Love in the Black Forest
The German spa town of Baden- Baden is moving with the times, replacing its aristocratic image with a modern look, writes Neil Geraghty
Baden- Baden and Banksy? You might think that the two go together like chalk and cheese, but in an unlikely twist of fate, the 21st century’s most talked about painting, the infamous shredded Love Is In The Bin, recently turned up here for its first public viewing and created quite a buzz in this well heeled Black Forest spa town.
I’m visiting Baden- Baden for a late winter break and I’m staying in the Brenners Park Hotel, a palatial 19th century pile that was once a summer retreat for royal families from across the globe.
The hotel looks out over the Lichtentaler Allee, a ribbon of English- style parkland that follows the gentle course of the River Oos.
Across the river the crisp, minimalist lines of the Museum Frieder Burda stand in total contrast to the Brenners Park’s flamboyant Belle Epoque architecture. The
Museum is a private art foundation that houses more than 700 works by famous artists including several by Picasso and in the foyer, I join a throng of excited visitors from all over the world queueing up for wrist bands that allow free entry into the room featuring the Banksy exhibit.
We walk up a gently sloping ramp to the upper galleries and a sense of pilgrimage hangs in the air. In front of the iconic painting, I walk through the crowds and catch snippets of hushed conversations.
Some compare it to a modern day Mona Lisa while others think it is a crude publicity stunt, but everybody seems to have fallen in love with it. From out of the blue, Baden- Baden has become one of the coolest towns in Europe.
In reality, the Banksy exhibit is symptomatic of subtle changes that in recent years have seen BadenBaden cast off its fusty aristocratic image to become a centre for more contemporary leisure activities.
Fine dining and cutting- edge wellness treatments have led the way and after checking in at Brenners Park Hotel, I head down to the lounge for an afternoon tea where I immediately get an inkling of the wonderful local ingredients that abound in the Black Forest region.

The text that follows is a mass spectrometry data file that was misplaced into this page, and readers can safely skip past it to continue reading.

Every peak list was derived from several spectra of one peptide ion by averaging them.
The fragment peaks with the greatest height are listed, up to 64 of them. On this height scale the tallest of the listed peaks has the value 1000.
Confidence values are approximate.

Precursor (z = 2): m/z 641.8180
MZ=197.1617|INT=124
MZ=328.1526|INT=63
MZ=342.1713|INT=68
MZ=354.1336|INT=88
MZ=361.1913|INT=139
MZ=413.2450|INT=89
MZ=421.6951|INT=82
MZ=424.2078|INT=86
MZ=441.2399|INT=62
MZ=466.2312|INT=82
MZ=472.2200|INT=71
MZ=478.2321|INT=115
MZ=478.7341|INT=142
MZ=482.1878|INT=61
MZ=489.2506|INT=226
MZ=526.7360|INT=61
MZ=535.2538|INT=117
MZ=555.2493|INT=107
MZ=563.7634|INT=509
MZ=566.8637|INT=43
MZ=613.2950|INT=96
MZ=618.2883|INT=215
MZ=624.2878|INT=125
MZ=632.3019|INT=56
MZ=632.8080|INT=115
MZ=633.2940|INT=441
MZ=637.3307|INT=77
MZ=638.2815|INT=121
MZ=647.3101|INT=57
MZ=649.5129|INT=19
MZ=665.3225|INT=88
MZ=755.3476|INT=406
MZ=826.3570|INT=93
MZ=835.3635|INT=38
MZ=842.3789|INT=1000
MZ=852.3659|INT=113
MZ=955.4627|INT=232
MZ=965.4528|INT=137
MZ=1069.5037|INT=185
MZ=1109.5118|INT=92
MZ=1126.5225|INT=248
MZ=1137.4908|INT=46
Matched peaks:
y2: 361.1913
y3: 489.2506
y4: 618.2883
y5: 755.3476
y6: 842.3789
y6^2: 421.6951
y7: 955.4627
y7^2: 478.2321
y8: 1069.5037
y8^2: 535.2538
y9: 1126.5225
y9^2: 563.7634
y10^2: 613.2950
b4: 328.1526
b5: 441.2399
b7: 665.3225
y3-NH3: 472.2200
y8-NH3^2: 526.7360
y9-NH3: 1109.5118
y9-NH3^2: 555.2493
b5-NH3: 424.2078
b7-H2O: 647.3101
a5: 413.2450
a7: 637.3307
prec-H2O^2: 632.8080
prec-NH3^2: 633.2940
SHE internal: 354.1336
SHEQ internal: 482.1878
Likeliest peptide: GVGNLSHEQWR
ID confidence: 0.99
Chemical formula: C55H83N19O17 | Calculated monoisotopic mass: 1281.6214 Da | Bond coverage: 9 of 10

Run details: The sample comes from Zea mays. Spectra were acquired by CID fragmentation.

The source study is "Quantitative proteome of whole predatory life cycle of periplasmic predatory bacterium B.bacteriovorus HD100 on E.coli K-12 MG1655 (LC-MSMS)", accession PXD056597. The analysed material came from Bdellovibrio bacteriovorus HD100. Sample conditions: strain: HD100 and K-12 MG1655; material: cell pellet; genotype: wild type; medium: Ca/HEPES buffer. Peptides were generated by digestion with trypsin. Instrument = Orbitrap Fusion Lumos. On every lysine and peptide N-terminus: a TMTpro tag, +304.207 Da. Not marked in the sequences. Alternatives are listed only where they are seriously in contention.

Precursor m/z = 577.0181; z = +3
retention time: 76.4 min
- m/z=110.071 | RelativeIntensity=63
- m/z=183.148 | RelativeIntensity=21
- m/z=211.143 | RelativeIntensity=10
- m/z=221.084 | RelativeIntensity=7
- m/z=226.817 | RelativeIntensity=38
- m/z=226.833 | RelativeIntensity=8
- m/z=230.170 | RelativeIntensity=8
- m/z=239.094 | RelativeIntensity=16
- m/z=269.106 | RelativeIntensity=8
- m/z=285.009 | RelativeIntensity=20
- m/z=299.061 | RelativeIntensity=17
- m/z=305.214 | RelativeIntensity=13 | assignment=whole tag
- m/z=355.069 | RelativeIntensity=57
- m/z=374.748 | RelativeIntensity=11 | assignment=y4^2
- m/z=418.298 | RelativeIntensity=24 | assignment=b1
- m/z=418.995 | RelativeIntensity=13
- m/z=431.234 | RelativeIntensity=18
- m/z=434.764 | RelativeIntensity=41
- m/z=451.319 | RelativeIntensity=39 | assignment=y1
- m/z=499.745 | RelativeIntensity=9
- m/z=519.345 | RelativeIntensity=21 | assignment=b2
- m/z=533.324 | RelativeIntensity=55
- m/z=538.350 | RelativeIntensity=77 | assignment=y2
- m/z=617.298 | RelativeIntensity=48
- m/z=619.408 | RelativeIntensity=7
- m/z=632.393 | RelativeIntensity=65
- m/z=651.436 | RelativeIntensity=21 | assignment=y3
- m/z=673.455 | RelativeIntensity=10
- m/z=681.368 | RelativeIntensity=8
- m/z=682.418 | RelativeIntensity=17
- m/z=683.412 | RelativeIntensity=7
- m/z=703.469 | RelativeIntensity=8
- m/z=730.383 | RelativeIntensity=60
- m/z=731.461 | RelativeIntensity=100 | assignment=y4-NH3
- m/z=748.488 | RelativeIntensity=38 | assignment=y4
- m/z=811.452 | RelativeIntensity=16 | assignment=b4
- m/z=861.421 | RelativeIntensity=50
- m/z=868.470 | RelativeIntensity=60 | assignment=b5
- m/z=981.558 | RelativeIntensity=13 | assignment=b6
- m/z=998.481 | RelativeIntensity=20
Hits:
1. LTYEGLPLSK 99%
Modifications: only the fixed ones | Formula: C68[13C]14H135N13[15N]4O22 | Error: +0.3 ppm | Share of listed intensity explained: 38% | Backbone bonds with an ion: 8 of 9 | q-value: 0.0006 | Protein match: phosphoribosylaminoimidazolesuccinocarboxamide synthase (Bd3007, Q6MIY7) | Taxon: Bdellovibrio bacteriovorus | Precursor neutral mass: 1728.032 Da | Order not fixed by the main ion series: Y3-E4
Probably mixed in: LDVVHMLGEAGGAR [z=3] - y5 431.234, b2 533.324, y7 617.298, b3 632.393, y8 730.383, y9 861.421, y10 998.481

Top amongst them is black salsify, a Mediterranean root crop that thrives in the sunny lowland valleys. I try a glass of foaming salsify soup and the flavour is a delicious explosion of intense asparagus and wild mushroom notes.
The dense woodlands of the Black Forest are a haven for foraging wild boar and the hams and sausages of the region are famous throughout Germany.
To accompany the soup, I pick up a piece of crisp rye bread spread with a layer of onion confit and decorated with coils of wafer- thin smoked ham.
Of course no visit to the Black Forest is complete without trying its worldfamous gateau and on a three- tiered cake stand I spot several variations of this classic.
I choose a pudding- like version that resembles an Eton mess but is a masterclass in contrasting textures and flavours. The black cherries are enormous and when I bite into one, a spray of fiery kirsch slices through the moist chocolate sponge.
Alongside the food scene, the quality of Baden- Baden’s local wines has improved enormously in recent years and in the afternoon I take
Fine dining and cutting- edge wellness treatments have led the way
a scenic 20 minute drive through the foothills of the Black Forest to a wine tasting at Schloss Neuweier, a beautiful 12th- century castle which stands beneath a mountain slope covered in sunlit vineyards.